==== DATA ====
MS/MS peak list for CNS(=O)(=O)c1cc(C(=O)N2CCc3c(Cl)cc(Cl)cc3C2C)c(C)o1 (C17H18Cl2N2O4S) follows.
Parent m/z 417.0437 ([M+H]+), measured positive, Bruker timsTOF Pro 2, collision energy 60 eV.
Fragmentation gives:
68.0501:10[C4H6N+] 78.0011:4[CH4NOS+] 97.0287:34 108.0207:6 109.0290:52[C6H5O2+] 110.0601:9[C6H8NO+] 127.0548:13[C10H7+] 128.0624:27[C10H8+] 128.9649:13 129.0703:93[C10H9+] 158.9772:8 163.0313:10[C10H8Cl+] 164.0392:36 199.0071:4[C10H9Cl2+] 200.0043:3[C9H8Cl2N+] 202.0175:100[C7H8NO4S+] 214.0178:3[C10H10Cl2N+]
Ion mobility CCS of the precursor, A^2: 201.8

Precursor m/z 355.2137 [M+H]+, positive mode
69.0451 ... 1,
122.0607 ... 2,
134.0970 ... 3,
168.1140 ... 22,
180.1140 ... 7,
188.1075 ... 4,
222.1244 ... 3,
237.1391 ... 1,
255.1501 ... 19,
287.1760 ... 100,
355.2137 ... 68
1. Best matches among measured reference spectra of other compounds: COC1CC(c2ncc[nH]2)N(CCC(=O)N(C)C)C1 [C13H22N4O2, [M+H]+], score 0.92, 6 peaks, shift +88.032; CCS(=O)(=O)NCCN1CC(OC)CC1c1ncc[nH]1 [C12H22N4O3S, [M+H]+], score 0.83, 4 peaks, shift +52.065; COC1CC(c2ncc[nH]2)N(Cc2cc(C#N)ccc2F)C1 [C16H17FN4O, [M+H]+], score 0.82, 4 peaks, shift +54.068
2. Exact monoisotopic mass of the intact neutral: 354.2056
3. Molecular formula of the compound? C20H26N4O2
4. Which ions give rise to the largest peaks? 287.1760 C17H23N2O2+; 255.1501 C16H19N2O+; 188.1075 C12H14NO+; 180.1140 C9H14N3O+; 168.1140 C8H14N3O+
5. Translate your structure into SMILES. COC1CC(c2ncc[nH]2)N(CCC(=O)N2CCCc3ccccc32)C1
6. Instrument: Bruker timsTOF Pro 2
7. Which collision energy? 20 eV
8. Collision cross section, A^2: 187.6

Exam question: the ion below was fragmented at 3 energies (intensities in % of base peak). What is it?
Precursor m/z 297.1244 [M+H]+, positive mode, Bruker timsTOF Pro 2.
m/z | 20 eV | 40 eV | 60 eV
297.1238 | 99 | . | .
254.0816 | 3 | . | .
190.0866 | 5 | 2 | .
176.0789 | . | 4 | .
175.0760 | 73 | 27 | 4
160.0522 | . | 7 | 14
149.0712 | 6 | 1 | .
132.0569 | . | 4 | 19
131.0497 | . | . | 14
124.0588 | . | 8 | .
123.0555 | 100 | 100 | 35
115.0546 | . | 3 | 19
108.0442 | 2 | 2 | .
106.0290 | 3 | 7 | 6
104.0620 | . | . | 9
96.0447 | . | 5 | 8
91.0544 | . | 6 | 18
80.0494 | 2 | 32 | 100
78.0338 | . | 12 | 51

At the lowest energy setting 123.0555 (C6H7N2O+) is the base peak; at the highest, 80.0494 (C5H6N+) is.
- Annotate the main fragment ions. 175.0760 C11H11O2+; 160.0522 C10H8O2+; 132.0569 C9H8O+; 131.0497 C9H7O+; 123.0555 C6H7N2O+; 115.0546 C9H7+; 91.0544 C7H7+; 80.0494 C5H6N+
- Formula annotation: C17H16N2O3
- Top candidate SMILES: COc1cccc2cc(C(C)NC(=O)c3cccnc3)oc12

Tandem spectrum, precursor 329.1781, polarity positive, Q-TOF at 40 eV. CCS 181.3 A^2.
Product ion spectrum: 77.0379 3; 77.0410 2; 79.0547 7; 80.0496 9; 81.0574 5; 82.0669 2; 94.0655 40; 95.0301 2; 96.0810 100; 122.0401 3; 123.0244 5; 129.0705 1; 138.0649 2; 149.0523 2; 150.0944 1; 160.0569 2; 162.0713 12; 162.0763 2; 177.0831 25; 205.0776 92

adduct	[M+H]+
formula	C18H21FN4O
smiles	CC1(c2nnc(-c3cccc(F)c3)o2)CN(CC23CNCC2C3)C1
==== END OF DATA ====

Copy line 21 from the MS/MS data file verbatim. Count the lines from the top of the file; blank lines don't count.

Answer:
4. Which ions give rise to the largest peaks? 287.1760 C17H23N2O2+; 255.1501 C16H19N2O+; 188.1075 C12H14NO+; 180.1140 C9H14N3O+; 168.1140 C8H14N3O+